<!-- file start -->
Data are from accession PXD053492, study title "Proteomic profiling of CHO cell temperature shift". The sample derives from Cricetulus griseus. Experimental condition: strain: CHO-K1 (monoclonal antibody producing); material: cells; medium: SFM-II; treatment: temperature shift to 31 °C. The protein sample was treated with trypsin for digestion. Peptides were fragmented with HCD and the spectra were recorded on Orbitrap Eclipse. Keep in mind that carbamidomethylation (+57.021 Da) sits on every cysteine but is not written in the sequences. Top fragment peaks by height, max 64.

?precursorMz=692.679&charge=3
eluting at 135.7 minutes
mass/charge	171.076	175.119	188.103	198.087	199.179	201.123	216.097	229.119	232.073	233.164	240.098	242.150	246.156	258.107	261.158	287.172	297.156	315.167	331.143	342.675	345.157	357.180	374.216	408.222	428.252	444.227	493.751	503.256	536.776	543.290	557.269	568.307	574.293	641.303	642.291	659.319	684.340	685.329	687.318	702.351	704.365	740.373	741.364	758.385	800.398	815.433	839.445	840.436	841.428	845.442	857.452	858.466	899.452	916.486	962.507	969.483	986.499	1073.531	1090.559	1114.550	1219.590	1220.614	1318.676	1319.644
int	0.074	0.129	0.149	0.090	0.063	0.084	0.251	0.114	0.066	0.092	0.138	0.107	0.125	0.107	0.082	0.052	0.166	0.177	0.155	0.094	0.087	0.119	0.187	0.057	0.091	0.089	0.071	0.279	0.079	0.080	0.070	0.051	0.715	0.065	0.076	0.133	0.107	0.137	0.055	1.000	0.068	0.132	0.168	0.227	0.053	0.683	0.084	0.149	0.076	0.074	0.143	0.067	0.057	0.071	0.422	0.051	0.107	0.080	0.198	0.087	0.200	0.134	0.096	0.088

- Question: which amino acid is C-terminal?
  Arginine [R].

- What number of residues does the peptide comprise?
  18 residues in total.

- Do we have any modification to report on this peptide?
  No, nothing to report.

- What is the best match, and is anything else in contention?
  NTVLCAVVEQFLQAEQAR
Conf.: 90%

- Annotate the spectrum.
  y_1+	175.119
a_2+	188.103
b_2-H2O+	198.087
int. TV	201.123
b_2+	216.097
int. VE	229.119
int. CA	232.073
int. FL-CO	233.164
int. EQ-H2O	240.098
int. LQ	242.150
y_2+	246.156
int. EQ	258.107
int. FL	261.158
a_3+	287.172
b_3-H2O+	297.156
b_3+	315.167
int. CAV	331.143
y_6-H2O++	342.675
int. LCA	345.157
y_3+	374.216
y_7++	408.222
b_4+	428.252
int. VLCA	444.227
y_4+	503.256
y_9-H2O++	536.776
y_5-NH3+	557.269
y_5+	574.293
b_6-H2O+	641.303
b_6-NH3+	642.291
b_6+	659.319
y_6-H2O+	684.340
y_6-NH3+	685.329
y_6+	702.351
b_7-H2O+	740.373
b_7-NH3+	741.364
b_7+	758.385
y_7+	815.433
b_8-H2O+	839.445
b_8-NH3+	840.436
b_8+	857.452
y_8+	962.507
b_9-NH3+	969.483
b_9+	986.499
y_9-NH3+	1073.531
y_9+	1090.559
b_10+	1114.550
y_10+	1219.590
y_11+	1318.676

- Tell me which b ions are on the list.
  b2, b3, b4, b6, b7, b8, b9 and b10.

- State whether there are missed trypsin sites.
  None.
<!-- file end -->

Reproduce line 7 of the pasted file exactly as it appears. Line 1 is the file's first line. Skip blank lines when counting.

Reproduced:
  Arginine [R].